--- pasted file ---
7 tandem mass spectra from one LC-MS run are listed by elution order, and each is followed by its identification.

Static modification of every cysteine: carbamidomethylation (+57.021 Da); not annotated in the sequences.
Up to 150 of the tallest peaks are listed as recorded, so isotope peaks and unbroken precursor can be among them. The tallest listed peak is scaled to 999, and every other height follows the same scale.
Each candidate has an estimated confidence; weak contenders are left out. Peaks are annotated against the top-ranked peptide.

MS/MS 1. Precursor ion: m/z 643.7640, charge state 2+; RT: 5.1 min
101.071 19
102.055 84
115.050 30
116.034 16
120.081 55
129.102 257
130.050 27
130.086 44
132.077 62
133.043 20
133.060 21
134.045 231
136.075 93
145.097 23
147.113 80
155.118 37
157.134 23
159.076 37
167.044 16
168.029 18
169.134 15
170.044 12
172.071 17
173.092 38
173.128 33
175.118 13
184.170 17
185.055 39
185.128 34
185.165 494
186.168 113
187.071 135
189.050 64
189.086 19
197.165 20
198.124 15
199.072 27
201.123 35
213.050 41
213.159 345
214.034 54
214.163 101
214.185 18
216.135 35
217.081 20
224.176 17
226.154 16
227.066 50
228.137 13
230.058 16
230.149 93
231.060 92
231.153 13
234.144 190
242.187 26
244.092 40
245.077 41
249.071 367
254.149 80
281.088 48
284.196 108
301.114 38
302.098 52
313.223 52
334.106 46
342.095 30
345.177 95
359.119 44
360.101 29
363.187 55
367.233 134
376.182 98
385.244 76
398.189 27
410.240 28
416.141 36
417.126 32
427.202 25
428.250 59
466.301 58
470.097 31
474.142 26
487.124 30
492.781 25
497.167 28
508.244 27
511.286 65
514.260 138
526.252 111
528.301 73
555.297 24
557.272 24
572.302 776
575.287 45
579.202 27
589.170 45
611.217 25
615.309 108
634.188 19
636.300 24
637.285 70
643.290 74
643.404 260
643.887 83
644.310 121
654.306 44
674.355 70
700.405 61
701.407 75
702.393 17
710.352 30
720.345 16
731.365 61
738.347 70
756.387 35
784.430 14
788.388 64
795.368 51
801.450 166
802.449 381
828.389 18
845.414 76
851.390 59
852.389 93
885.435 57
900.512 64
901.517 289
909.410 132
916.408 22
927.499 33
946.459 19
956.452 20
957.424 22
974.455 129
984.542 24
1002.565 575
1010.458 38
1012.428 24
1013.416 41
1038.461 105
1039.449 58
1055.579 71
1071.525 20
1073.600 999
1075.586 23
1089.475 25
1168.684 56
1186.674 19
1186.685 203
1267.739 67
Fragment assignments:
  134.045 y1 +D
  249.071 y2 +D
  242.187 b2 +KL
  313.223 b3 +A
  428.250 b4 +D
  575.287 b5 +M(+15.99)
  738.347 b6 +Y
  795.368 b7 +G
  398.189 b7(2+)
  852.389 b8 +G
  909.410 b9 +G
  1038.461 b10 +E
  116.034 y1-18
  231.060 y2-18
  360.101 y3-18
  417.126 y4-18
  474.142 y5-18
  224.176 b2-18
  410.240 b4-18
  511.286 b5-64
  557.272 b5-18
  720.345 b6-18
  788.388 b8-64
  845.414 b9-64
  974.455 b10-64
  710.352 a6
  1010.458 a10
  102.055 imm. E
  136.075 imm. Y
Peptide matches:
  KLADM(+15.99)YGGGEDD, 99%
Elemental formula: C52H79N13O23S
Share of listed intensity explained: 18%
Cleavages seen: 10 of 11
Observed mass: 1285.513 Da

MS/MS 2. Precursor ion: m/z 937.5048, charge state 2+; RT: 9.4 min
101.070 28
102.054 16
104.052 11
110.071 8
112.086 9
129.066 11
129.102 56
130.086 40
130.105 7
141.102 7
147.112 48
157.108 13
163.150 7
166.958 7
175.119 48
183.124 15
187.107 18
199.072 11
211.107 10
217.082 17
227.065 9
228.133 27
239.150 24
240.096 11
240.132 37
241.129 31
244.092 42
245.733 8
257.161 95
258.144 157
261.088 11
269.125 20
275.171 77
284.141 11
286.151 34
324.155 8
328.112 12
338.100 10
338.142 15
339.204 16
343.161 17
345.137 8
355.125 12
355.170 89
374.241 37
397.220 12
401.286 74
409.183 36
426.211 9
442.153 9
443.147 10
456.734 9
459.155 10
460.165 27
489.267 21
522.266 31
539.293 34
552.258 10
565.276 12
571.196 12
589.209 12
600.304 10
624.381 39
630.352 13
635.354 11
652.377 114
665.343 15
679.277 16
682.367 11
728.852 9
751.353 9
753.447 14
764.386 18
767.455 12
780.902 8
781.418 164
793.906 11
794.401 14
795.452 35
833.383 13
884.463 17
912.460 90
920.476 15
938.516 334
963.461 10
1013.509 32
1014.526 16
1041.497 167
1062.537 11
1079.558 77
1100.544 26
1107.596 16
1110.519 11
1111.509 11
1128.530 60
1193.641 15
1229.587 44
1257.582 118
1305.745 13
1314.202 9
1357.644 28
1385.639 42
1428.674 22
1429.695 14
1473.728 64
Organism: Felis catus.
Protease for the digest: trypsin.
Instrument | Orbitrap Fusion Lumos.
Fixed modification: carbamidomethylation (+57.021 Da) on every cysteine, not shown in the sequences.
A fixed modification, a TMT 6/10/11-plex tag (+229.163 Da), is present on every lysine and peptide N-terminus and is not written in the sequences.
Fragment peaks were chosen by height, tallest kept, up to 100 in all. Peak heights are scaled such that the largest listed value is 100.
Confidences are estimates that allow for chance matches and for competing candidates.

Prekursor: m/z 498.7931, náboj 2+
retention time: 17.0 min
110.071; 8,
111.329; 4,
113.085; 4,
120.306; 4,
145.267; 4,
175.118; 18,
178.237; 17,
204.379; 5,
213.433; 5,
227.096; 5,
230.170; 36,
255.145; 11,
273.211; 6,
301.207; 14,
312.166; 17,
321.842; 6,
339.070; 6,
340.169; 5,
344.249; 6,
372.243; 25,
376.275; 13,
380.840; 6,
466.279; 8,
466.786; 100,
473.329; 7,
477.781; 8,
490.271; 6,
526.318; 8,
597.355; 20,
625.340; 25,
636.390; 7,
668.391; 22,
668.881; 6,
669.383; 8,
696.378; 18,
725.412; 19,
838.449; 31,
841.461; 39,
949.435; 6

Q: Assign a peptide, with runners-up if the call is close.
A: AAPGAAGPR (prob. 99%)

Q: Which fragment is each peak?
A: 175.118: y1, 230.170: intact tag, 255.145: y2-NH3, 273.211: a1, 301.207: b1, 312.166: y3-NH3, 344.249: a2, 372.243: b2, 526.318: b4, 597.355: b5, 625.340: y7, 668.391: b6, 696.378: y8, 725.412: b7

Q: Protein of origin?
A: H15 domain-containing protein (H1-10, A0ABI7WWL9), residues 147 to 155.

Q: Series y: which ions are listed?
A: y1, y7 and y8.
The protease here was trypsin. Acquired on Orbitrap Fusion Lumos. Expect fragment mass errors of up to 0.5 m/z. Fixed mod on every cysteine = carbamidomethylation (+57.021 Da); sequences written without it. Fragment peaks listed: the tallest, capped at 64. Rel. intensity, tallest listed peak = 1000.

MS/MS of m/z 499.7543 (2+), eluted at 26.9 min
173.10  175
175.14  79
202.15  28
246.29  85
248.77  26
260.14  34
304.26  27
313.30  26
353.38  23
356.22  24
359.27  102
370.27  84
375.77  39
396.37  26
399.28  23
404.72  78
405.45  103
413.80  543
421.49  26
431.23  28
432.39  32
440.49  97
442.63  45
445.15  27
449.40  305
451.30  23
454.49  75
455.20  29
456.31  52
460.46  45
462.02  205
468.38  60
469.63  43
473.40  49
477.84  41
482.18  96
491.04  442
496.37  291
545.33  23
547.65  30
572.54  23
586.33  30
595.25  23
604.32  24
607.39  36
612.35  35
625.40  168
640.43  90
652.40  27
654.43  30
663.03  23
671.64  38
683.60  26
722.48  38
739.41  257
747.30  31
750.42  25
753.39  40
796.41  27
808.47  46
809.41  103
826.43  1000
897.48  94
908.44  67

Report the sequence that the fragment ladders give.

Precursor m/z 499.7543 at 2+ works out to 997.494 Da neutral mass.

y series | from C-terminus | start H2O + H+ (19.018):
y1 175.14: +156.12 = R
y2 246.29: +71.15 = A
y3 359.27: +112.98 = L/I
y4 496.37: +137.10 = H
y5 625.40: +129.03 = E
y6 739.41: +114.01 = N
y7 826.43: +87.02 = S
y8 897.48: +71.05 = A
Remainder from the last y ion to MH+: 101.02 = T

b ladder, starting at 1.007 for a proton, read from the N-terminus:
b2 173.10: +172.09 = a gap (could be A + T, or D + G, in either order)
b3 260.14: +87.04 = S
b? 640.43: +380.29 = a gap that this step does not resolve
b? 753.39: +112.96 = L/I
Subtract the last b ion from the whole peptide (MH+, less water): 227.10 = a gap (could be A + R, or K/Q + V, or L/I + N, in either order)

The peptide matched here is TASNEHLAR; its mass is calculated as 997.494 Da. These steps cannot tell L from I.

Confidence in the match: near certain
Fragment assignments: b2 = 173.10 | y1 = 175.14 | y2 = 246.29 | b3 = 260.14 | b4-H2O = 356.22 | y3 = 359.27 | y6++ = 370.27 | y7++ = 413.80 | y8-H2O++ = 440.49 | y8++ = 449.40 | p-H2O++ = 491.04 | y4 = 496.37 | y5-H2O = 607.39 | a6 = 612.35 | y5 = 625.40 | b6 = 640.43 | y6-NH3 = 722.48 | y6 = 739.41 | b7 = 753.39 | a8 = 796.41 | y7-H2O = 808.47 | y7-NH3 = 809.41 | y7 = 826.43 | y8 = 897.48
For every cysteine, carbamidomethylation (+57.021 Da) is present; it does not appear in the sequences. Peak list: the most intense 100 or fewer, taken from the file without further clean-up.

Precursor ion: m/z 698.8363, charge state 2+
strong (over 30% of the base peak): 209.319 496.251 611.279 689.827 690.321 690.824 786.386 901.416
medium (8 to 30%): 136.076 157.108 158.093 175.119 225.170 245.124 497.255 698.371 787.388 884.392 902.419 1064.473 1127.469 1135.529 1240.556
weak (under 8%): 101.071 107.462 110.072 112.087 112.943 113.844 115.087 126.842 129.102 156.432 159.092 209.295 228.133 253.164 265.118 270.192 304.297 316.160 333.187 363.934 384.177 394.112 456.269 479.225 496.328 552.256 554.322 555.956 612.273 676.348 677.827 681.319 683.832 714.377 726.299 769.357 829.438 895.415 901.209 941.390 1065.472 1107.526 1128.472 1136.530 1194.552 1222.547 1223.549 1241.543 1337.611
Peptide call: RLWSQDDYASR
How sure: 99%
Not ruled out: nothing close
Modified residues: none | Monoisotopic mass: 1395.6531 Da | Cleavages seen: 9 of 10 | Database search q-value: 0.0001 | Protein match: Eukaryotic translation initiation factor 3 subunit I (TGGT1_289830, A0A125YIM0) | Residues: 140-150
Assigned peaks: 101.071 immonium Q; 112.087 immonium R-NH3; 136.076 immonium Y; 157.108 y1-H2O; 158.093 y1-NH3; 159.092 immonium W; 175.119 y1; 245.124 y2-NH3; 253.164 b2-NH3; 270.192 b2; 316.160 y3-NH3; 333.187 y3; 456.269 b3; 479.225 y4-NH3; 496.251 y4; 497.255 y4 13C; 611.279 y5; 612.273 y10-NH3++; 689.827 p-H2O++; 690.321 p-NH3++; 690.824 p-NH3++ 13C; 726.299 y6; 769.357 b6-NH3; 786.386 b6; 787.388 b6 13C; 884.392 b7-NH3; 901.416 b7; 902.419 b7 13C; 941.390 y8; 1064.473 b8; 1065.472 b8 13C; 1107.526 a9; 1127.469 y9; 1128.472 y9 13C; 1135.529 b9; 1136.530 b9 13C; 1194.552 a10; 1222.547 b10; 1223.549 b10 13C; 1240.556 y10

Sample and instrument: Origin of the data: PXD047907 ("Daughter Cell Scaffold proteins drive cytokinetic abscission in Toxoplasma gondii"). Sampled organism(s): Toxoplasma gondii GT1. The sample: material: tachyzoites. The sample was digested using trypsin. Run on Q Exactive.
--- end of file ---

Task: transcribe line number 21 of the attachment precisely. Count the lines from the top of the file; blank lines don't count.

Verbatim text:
155.118 37